View wildlife and birds using Nikon binoculars (£):
How to get to Zimbabwe
Stuart flew to Zimbabwe as a guest of Rwandair. Rwandair operates flights from London Gatwick to Harare via its hub at Kigali International Airport in Rwanda, with a brief stop in Brussels.
Books about Zimbabwe
Planning a trip to Zimbabwe. You may enjoy these books:
Alois S. Mlambo is the author of A History of Zimbabwe (£):
Looking for a travel guide? A useful source of information about the country is the Bradt Guide to Zimbabwe (£):
JR Stephens is the author of South African Cuisine: Recipes of Mozambique, South Africa, Swaziland, Zimbabwe (£):
Getting to Hwange National Park
Hwange National Park is approximately 2.5 hours’ drive south-east of Victoria Falls. The national park is roughly 3.5 hours’ drive north-west of Bulawayo, Zimbabwe’s second largest city.
The Google Map below shows the location of Hwange National Park:
When to visit Zimbabwe
For wildlife viewing the best time to visit is during the dry season (from July into November). When the bush dries out it’s easier to spot animals, which tend to gather at waterholes.
Elephant’s Eye eco-lodge
Elephant’s Eye (tel. +27 (0) 21 671 7729) is a luxury eco-lodge set on a 6,000 private concession adjacent to Hwange National Park. The resort is close to the town of Dete and 13 kilometres from the park’s main gate.
Communal areas at Elephant’s Eye overlook one of two waterholes. That meant it was possible to view impala and warthogs while having a three-course dinner in the lodge’s open-sided dining room. Briefly, the resort’s compact pool was also used during that time: an elephant stopped by for a visit.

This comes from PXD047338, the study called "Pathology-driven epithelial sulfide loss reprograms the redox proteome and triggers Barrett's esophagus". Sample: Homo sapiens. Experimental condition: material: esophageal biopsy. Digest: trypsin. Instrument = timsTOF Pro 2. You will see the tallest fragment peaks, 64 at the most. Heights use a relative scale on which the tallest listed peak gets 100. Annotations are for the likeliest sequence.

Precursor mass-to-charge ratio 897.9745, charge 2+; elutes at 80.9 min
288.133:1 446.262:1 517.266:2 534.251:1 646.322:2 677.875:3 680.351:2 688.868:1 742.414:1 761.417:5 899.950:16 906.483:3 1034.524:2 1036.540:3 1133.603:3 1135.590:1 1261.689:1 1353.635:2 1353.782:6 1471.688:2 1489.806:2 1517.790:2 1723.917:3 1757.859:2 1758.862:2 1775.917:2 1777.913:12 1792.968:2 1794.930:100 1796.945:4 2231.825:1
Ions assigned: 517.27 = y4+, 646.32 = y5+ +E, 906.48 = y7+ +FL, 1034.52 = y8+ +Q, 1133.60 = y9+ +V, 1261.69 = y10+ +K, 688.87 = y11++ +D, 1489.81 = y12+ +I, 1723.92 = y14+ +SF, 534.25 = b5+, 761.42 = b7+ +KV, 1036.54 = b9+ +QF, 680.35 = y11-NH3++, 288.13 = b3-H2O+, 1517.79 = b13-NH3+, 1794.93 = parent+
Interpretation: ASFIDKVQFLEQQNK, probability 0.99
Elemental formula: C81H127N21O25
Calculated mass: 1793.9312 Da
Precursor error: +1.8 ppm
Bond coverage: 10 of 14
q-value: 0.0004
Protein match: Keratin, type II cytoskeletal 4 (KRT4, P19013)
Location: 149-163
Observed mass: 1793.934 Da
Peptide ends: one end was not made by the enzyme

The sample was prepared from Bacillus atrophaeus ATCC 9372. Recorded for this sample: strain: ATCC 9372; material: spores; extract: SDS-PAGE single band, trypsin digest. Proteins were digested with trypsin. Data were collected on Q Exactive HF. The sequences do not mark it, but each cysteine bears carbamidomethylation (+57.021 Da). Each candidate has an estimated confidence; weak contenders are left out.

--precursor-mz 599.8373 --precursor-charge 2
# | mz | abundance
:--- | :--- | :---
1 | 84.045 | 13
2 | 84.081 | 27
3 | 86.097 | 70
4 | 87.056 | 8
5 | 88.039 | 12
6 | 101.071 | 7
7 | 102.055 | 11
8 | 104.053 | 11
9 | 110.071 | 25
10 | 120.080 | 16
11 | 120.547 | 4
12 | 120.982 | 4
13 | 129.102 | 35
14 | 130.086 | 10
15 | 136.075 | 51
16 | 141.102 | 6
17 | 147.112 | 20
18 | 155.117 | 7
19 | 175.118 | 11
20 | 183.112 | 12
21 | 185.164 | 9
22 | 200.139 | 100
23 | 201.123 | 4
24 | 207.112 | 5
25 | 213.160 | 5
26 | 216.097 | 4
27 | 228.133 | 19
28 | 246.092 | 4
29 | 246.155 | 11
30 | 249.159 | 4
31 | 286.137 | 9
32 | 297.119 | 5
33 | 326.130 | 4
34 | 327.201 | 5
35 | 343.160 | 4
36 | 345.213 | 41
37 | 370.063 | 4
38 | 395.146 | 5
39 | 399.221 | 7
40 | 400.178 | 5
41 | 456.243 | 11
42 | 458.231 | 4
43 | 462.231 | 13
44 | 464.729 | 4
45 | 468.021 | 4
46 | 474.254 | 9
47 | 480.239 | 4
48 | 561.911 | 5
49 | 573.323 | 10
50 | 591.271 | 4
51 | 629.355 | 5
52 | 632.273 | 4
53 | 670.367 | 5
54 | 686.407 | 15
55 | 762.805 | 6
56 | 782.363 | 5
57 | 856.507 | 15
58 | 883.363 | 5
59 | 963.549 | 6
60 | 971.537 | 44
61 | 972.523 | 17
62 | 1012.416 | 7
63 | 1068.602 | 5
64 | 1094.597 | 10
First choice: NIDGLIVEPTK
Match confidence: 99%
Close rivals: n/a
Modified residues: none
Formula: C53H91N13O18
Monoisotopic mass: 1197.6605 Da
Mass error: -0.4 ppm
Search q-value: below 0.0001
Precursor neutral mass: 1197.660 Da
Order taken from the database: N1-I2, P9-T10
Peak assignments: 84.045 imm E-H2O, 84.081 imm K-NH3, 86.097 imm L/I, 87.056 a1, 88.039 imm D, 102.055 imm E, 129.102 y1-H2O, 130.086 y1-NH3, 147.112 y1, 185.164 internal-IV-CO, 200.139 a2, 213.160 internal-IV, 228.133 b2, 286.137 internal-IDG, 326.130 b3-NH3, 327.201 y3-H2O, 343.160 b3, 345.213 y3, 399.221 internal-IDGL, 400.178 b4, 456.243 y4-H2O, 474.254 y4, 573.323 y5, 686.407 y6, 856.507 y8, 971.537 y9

The property’s elevated huts overlook a plain, meaning it’s possible to sit in the bath or relax out on the veranda while viewing animals and bird life. I was informed that the waterholes at Elephant’s Eye have water throughout they year, making it a good place to view wildlife in the dry season.
See the Hideaways Africa website for information about the availability of accommodation at Elephant’s Eye.
Find out more about Zimbabwe and its attractions via the Zimbabwe Tourism Authority website. The Zimbabwe Parks and Wildlife Management Authority website has information relevant to visiting Hwange National Park.
Thank you for visiting Go Eat Do and reading this post about a game drive in Hwange National Park, Zimbabwe. Check out this post about the experience of a rhino walk in Zimbabwe’s Matobo National Park.
Photography illustrating this post is by Why Eye Photography. Specialising in food, travel and portrait photography, Why Eye Photography is available for commissions across the United Kingdom and beyond.
Stuart Forster, the author of this post, is an award-winning travel writer. He has broad experience of writing about wildlife and ecotourism. He is available for editorial and commercial commissions.
If you enjoyed this post why not sign up for the free Go Eat Do newsletter? It’s a hassle-free way of getting links to posts on a monthly basis.
‘Like’ the Go Eat Do Facebook page to see more photos and content.
A version of this post was originally published on Go Eat Do on 9 April 2018.